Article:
Dr. Conway:So it could be because they use such vague terminology. Like say for example I say to you – “the dog went down the road” – Sir, what do you picture for that?
Audience: a dog, going down the road.
Dr. Conway: Ok, do you think your dog looks like mine?
Audience: I’m picturing my dog, as opposed to yours, because I haven’t’ seen your dog.
Dr. Conway: How come? Didn’t I tell you the dog went down the road? Shouldn’t we have the same picture?
Audience: Perhaps of a dog, but not a specific dog.
Dr. Conway: So what if I said – “the small white poodle went down the brown dirt road next to a green grassy field at sunset”? What has that done to your movie now?
Audience: More specific.
Dr. Conway: My words should be dictating what you visualize. If I want to clearly communicate with you, I’m using more accurate nouns, adjectives, adverbs; I’m putting in more detail to help build the movie for you. How does that relate to my writing? When I write it, I should be writing with more detail as well. If you have a very clear movie in your head, it’s much easier to take that movie and convert it into writing. So part of a program like this is designed to do that. You first have to do it at what level – written language or spoken language? This is the same scenario. When we’re talking about comprehension, you have to deal with oral language first, to be able to talk about it in a systematic, clear, concise, very detailed fashion before I can actually go to writing it. Because what does writing have that spoken language doesn’t? What demands does it put on your brain that spoken language has none of those demands at all?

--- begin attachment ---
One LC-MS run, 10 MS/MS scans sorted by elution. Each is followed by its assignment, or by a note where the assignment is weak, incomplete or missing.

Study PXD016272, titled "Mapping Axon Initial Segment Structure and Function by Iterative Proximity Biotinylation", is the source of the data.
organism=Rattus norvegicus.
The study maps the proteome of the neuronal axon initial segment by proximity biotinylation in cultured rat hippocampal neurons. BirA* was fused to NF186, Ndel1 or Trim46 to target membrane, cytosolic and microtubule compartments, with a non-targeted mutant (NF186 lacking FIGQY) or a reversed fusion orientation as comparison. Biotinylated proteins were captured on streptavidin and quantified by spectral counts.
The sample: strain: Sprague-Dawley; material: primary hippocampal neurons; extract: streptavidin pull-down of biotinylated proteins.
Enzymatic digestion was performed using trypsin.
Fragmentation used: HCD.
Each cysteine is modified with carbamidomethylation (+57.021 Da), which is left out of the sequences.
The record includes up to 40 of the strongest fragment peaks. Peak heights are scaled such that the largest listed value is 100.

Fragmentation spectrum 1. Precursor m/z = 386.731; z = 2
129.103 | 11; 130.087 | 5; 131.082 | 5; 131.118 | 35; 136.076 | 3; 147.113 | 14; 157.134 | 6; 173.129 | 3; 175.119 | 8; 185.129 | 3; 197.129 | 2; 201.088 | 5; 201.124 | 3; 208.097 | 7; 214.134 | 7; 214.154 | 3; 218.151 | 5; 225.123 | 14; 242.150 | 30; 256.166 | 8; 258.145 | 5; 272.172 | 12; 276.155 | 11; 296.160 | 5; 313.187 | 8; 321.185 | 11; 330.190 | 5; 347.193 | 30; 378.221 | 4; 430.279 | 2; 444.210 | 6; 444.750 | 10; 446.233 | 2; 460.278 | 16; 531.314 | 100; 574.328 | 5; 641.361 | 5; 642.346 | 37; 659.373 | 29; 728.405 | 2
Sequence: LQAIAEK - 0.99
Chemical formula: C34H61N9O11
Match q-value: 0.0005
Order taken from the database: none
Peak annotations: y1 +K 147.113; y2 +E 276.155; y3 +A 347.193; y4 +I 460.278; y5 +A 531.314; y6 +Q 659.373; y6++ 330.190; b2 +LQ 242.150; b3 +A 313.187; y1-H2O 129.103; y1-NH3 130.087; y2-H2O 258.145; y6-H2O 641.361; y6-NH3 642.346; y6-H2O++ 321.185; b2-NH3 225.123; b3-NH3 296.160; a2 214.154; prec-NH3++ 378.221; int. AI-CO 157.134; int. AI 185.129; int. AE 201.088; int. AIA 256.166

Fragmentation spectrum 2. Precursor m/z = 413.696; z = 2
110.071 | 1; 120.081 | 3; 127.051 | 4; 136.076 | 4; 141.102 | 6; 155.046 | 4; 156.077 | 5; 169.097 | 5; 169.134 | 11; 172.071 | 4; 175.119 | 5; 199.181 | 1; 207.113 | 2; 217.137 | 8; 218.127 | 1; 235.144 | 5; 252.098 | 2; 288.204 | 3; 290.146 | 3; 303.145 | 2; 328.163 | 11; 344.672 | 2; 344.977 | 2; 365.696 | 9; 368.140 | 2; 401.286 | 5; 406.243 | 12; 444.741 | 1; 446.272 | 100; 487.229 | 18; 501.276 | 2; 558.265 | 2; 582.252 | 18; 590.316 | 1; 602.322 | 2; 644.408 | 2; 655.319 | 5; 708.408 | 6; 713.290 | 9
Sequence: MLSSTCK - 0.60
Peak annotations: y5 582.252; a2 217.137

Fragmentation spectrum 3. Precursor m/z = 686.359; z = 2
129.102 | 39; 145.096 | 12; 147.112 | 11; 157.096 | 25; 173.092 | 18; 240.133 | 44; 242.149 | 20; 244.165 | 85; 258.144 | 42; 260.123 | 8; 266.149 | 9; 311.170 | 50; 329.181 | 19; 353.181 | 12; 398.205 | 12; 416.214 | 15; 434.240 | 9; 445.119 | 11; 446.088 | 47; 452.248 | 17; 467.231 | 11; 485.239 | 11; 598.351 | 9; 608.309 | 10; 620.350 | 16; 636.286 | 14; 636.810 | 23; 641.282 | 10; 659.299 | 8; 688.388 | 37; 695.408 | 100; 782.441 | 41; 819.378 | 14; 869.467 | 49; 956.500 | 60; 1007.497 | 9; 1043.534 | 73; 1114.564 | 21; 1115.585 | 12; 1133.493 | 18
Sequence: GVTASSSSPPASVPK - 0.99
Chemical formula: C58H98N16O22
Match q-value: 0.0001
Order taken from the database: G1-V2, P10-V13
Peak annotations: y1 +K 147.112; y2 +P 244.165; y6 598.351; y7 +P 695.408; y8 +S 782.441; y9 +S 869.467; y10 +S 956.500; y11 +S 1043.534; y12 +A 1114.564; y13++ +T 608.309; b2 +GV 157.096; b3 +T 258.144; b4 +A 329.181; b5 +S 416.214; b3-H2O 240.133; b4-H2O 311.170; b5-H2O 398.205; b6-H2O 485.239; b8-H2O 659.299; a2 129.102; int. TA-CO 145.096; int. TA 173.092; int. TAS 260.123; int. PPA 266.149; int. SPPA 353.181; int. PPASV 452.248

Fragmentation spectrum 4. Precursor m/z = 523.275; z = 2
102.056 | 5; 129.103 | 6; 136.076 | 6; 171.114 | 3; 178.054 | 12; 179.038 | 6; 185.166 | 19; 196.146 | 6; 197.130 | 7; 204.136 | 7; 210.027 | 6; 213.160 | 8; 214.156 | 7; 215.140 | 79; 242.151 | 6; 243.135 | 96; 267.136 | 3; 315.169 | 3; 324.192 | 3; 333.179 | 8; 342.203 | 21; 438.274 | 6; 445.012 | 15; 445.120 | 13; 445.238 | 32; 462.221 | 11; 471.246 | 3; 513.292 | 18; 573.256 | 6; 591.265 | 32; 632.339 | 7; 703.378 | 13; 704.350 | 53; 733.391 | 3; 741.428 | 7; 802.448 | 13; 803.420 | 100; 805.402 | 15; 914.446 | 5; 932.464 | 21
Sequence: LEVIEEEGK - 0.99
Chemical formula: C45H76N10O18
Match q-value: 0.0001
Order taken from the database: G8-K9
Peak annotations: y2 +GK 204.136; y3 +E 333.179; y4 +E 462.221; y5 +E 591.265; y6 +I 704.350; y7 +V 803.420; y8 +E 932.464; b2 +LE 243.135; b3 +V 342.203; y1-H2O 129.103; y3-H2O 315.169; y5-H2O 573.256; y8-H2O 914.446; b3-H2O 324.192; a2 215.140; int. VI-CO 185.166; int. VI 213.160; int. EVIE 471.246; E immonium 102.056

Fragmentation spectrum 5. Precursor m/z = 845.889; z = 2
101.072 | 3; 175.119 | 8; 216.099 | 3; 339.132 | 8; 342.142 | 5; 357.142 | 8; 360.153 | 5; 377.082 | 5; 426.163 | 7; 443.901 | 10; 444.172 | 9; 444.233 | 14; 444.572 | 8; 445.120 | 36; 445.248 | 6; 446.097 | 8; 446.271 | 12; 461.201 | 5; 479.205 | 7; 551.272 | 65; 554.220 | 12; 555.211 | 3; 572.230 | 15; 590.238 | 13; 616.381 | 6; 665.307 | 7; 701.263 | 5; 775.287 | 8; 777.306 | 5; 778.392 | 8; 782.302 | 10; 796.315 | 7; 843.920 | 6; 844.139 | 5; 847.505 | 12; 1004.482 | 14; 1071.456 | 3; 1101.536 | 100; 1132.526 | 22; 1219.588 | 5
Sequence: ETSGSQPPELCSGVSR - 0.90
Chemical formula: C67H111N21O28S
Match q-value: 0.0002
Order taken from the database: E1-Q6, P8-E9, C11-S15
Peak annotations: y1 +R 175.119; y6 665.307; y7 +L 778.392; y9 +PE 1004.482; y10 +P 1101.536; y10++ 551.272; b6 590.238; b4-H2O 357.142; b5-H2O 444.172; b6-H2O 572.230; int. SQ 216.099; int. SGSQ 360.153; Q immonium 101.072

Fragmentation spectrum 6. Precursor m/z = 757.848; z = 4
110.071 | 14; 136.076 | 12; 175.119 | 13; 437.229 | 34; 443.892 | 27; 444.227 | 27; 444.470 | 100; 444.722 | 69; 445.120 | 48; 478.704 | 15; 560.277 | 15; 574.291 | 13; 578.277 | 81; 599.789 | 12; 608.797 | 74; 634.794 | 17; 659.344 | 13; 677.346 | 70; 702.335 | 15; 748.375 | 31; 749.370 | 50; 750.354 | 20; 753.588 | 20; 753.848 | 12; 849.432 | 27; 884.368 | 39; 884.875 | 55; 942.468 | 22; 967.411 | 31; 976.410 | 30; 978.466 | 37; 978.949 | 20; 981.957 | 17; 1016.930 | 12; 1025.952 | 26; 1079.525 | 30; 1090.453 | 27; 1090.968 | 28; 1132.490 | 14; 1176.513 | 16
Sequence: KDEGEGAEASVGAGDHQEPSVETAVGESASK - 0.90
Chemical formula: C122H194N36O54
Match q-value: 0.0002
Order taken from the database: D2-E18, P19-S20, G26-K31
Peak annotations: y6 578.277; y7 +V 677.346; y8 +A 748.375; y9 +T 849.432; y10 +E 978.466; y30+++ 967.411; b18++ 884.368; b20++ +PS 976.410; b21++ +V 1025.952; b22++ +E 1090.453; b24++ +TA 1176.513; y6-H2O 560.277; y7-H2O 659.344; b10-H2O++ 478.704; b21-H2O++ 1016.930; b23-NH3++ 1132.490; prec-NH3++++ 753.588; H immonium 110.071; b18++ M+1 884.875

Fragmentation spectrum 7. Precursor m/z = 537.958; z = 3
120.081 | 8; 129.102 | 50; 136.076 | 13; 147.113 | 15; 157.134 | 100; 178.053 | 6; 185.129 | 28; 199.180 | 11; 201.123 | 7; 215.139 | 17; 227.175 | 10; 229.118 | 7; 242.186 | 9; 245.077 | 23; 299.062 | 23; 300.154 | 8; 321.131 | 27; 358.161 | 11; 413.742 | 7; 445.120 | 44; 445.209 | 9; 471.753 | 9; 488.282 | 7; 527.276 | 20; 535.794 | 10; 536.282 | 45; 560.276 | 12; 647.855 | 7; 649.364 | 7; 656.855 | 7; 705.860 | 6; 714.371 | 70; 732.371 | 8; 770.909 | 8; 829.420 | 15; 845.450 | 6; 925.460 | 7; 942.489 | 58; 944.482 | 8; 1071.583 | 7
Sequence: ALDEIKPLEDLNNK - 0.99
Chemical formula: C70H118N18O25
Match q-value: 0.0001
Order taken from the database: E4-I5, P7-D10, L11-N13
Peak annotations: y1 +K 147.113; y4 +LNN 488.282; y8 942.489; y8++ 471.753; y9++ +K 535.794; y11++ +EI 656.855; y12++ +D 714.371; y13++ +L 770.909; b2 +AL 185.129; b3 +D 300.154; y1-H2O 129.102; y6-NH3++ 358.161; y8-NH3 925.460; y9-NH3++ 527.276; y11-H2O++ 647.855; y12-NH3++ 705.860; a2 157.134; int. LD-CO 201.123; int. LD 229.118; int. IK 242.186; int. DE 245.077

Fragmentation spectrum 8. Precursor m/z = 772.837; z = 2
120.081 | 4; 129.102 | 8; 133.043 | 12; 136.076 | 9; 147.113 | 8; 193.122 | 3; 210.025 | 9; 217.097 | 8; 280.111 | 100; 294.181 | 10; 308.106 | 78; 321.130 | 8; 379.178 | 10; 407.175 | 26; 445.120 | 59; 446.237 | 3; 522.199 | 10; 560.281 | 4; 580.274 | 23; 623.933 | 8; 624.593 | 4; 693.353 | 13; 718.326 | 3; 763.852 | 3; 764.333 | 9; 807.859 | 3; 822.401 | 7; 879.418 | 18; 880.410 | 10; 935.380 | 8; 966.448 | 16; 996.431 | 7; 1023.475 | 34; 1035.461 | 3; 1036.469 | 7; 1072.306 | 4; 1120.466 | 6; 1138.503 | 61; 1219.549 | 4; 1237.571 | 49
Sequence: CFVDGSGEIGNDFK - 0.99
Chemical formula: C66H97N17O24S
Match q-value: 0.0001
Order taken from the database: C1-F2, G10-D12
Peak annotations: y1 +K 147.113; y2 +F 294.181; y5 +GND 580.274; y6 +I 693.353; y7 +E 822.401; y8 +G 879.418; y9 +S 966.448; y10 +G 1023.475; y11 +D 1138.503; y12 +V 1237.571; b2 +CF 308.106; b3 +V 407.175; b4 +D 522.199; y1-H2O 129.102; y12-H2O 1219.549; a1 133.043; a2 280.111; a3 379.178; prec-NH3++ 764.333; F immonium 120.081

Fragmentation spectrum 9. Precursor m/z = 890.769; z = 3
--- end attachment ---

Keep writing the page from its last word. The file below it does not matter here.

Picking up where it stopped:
Audience: Grammar, Structure, Sequencing, Spelling.
Dr. Conway:How about punctuation? Capitalization? Comma usage? There’s all these extra rules of written language that have no bearing whatsoever on spoken language. I hate to tell you –but you speak in agrammatic sentences. You speak in incomplete sentences – that’s horrible, isn’t it? But that is our acceptable spoken language. It doesn’t have to be a complete sentence, it doesn’t always have to have a subject and a verb.
Audience: When you read something, aren’t you essentially converting back into spoken word?
Dr. Conway: Essentially you are, but it should be converting back to spoken and into a movie. Unless it’s something you already know about. Like say, for example, say you’re an architect. And I want to describe to you Frank Lloyd Wright buildings. But you’ve already studied Frank Lloyd Wright buildings for too many days. So if I talk about it, you don’t really need to visualize it, because you know that information so well, it’s part of your linguistic knowledge base. So there’s a big theory that’s been worked on for about six decades now.
Dr. Conway:This one researcher has worked on this theory called the Dual Coding Theory. What is says is when you’re comprehending, you’re using one of two systems. It’s the imaging system, which is that imagery, or it’s that locution system, which is language. Physically we call it the right side versus the left side because, predominantly in studies when you’re making movies, the right side is doing more of the activity. Predominantly when you’re doing language – what’s happening then? It’s the left side of the brain doing most of the work. So, you’re supposed to be using those two systems interchangeably if they both are strong and work well. If they’re not strong and they don’t work well, you’re relegated to just using one or the other, because you don’t know how to use both.